Home/Daniel Larison/Why the U.S. Should Scrap the Useless, Noxious Saudi Relationship

Why the U.S. Should Scrap the Useless, Noxious Saudi Relationship

President Donald Trump speaks with Mohammed bin Salman in 2017 in the Oval Office of the White House in Washington, D.C. (Official White House Photo by Shealah Craighead)

Gil Barndollar and Sam Long do an excellent job of making the case against the noxious U.S.-Saudi relationship:

These attacks on individuals, however, paled in comparison to the Kingdom’s military misjudgments. The war in Yemen, pushed by Mohammed bin Salman when he became Minister of Defense in 2015, was expected to be a quick triumph. Instead it has become the worst humanitarian disaster on earth. American-made missiles and bombs have killed thousands of civilians due to some combination of Saudi carelessness, incompetence, and malice. The campaign has also been an embarrassment for Saudi Arabia’s paper tiger military, outfought by Yemen’s Houthi militia and trapped in an unwinnable war — a war backstopped by the support of both the Obama and Trump administrations.

These decisions ultimately damage the United States, rightly seen as Saudi Arabia’s unblinking protector. Though Congress took belated steps to end the Saudi campaign in Yemen, most Americans could and did ignore Saudi Arabia’s recent actions in its own neighborhood. But as job losses mount, ordinary Americans will finally face the consequences of our toxic relationship with the Saudi monarchy.

The U.S. has worked with some very nasty authoritarian states over the decades, sometimes out of genuine necessity in WWII and sometimes because it was deemed expedient for the sake of a larger policy goal. The U.S. has usually come to regret the compromises that it has made by cooperating with these governments, and the benefits from these relationships have usually been few and limited. The U.S.-Saudi relationship serves no such purpose now if it ever did, and the U.S. gets no benefits from it at all. Now there are only costs and risks, and they continue to increase as the reckless Mohammed bin Salman consolidates his hold on power.

It would have been difficult to identify any real benefit to the U.S. from this relationship five years ago before the start of the war on Yemen. Over the last few years, it has become even more obvious that the relationship is a costly and embarrassing liability. The U.S. has not only implicated itself in the kingdom’s many war crimes with unstinting support for the war, but it has also contributed to the destabilization of the region and the destruction of Yemen that has put millions of lives in jeopardy from famine and disease. I can’t imagine what strategic benefit could be “worth” helping to facilitate mass starvation in any case, but there is no question that the U.S. gains nothing from participating in this horror.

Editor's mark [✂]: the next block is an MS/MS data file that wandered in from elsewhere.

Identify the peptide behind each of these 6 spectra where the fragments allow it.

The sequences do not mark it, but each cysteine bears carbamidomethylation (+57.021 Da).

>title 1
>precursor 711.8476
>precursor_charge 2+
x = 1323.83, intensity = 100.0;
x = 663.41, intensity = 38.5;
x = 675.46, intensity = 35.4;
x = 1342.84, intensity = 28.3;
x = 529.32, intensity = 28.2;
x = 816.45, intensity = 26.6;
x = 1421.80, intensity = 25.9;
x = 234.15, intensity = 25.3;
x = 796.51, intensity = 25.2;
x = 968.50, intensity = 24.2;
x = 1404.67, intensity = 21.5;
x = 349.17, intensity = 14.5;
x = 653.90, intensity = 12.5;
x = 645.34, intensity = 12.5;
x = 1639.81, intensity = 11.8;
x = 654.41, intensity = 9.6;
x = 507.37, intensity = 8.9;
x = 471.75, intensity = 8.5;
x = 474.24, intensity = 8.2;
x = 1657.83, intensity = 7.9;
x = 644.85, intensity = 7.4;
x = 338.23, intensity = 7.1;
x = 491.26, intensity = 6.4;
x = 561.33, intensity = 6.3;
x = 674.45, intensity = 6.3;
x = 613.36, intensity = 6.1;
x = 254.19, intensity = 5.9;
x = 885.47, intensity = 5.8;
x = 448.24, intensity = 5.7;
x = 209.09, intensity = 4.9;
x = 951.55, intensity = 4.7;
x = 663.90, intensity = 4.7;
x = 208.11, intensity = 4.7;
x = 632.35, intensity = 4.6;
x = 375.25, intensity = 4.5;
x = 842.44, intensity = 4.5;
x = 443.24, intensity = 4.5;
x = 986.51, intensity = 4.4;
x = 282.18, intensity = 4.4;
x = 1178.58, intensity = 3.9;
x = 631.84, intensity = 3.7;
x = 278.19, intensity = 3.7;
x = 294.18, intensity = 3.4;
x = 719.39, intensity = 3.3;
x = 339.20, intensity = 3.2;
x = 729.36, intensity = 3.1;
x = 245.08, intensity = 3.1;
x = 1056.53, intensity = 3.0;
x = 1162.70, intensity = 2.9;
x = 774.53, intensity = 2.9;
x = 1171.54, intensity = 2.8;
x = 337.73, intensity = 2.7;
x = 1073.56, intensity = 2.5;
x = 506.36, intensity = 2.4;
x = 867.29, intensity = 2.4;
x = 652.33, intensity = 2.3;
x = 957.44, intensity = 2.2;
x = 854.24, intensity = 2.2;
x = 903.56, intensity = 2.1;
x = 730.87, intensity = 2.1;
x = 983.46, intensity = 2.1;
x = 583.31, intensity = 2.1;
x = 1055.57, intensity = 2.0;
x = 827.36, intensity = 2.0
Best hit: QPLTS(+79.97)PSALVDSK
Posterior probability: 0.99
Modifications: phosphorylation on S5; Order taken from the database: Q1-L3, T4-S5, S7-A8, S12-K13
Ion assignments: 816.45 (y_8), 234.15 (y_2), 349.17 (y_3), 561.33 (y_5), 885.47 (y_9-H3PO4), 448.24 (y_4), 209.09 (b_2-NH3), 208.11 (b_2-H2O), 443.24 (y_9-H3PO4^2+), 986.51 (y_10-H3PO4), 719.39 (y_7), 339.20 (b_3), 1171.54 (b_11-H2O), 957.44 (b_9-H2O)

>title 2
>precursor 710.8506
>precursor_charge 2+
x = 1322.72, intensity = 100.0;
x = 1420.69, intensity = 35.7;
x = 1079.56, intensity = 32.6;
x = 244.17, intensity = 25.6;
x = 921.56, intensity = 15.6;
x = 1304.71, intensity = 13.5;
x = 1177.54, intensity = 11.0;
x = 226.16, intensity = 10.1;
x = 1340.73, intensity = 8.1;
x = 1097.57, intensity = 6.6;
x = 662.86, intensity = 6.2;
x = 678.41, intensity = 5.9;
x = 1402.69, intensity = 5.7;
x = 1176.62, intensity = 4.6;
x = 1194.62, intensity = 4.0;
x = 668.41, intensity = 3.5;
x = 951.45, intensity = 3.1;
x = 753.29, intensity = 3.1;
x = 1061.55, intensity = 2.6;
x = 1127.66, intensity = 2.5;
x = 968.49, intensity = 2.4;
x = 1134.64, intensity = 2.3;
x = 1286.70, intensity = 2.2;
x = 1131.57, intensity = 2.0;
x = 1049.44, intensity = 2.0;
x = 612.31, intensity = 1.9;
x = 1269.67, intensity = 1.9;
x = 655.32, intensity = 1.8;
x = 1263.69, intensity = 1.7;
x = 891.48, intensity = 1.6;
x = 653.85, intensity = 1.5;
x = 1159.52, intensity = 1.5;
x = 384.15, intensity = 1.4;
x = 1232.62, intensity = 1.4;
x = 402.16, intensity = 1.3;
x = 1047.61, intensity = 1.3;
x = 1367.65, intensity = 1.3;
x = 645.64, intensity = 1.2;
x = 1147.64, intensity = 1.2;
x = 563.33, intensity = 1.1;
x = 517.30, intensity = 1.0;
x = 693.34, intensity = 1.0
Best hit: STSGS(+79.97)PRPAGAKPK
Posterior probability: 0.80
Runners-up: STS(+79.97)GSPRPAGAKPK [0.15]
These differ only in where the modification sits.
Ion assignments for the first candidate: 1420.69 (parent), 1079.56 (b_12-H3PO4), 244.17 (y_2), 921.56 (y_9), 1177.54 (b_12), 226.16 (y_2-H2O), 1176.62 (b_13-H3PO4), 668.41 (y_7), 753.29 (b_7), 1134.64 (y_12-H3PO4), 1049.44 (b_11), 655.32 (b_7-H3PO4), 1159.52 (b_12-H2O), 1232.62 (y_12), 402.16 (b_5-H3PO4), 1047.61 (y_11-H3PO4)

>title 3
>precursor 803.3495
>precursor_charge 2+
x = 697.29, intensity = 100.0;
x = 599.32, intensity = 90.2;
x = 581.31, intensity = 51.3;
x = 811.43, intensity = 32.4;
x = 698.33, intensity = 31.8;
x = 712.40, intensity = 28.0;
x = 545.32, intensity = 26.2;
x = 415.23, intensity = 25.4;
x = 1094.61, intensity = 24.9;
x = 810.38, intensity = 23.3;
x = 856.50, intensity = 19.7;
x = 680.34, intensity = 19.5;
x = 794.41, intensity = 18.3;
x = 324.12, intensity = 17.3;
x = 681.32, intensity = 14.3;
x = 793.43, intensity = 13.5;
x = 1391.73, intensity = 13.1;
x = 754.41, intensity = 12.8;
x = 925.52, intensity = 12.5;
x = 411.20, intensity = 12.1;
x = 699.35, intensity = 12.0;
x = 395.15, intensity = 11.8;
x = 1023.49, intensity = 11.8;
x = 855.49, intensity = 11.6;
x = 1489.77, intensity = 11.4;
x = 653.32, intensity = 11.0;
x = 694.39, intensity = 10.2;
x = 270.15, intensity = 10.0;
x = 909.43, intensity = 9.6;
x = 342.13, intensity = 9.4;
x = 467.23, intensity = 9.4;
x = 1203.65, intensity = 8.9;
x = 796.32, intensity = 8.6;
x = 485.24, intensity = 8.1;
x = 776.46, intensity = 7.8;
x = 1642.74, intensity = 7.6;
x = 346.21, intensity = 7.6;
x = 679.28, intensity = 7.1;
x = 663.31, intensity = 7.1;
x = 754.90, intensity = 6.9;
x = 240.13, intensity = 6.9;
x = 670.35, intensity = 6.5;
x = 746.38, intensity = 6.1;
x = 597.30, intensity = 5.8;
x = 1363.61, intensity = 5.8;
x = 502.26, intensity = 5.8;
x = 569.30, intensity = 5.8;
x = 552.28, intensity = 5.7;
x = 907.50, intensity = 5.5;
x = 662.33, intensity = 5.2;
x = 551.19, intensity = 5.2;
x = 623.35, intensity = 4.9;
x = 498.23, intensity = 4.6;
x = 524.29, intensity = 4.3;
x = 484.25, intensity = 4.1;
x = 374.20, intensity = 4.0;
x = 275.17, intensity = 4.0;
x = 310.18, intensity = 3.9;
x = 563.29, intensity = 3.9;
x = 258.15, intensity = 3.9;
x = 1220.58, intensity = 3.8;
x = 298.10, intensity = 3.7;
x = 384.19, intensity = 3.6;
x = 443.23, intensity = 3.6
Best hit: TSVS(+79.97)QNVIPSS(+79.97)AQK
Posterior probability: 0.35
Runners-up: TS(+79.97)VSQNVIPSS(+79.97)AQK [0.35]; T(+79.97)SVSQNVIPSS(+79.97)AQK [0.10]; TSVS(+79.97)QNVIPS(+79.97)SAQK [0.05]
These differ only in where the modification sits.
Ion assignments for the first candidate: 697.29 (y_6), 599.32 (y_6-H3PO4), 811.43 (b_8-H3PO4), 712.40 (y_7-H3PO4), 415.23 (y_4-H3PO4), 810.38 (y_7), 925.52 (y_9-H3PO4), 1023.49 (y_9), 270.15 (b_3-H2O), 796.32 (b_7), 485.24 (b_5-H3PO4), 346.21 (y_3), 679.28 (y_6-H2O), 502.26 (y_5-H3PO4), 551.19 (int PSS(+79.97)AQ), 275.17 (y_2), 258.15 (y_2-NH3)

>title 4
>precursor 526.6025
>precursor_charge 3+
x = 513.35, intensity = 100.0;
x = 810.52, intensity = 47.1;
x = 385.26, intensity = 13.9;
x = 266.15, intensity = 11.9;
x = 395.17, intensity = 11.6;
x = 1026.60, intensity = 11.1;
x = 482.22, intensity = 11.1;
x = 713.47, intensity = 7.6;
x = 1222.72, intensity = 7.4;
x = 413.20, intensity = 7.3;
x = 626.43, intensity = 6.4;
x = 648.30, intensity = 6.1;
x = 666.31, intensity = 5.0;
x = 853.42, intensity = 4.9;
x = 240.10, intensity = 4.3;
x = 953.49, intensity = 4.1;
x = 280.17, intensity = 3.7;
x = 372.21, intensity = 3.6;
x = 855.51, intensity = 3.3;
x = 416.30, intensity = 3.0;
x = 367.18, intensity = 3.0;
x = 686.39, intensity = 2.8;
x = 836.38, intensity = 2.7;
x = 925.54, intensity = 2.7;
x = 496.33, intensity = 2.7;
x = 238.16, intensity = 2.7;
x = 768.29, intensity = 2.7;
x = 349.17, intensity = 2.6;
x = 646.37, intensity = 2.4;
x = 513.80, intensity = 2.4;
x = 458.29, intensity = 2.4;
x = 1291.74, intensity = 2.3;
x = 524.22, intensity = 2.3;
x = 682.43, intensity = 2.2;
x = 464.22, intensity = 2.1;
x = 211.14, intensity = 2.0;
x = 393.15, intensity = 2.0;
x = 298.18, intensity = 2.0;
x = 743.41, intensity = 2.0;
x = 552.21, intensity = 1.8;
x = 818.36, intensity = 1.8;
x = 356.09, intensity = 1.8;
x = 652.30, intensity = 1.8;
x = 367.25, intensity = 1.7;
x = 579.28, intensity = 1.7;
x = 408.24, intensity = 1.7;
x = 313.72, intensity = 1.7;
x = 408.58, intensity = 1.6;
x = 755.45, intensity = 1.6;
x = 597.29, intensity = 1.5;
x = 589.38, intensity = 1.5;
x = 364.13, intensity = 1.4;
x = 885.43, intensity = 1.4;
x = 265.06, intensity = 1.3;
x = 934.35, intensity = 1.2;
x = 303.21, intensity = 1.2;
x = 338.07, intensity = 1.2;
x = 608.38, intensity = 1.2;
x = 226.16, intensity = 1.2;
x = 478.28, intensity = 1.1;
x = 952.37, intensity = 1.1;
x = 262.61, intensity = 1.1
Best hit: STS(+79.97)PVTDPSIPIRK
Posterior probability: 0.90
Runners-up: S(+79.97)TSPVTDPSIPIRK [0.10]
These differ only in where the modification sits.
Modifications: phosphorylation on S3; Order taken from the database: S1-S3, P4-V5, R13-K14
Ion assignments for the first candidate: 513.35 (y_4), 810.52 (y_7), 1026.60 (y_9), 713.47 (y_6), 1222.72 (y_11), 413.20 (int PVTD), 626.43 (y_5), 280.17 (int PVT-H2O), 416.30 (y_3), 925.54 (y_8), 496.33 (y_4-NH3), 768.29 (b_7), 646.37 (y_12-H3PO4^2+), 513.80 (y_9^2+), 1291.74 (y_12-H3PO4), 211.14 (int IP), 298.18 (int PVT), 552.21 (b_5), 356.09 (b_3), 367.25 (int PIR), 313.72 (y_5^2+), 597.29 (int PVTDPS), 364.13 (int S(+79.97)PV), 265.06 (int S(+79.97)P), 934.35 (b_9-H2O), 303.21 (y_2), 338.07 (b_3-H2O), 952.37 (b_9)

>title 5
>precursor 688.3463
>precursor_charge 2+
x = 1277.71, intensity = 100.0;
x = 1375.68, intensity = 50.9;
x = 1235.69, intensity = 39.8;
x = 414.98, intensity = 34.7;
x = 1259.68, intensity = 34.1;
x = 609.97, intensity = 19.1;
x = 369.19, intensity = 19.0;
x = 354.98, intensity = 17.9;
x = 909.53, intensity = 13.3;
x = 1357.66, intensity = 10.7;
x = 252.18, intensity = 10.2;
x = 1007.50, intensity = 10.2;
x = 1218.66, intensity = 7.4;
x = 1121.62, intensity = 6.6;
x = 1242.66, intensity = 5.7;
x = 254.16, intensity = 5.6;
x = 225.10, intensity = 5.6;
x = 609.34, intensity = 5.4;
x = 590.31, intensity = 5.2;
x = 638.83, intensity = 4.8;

Now that the Saudi government is openly attacking the U.S. oil industry as part of its feud with Russia, they have gone from being a bad and reckless client to a government that is deliberately and directly hurting U.S. interests. There used to be a weak argument that selling weapons to the Saudis at least created some jobs, but the jobs created by these arms deals are very few. This made for a terrible excuse for enabling the slaughter of civilians, but now the Saudi oil price war will wipe out far more jobs and businesses than their weapons purchases have ever created. Throughout all of this, the Trump administration has remained resolutely pro-Saudi and shows no signs of changing. The administration’s Saudi First foreign policy has been extremely bad for the U.S. and for the region, and it makes me wonder if there is anything that the Saudis could do that would cause them to change course.

If there were a realistic chance that the Saudi government’s behavior might significantly improve in the future, that might support an argument against making major changes to the relationship, but we know that the current crown prince is likely to become the next king and he is expected to rule for several decades. Judging from his first few years in power, there is no reason to expect Mohammed bin Salman to become less destructive and heavy-handed over time. The U.S. should move as quickly as possible to put as much distance between us and the Saudi kingdom as we can now. If we don’t, we will very likely regret it later. Remaining so closely aligned with such a regional menace will only embroil us in their wars and make us complicit in their many crimes and abuses. Whatever value the U.S.-Saudi relationship may have had, it is not worth keeping in its present form any longer.

about the author

Daniel Larison is a senior editor at TAC, where he also keeps a solo blog. He has been published in the New York Times Book Review, Dallas Morning News, World Politics Review, Politico Magazine, Orthodox Life, Front Porch Republic, The American Scene, and Culture11, and was a columnist for The Week. He holds a PhD in history from the University of Chicago, and resides in Lancaster, PA. Follow him on Twitter.

leave a comment

Latest Articles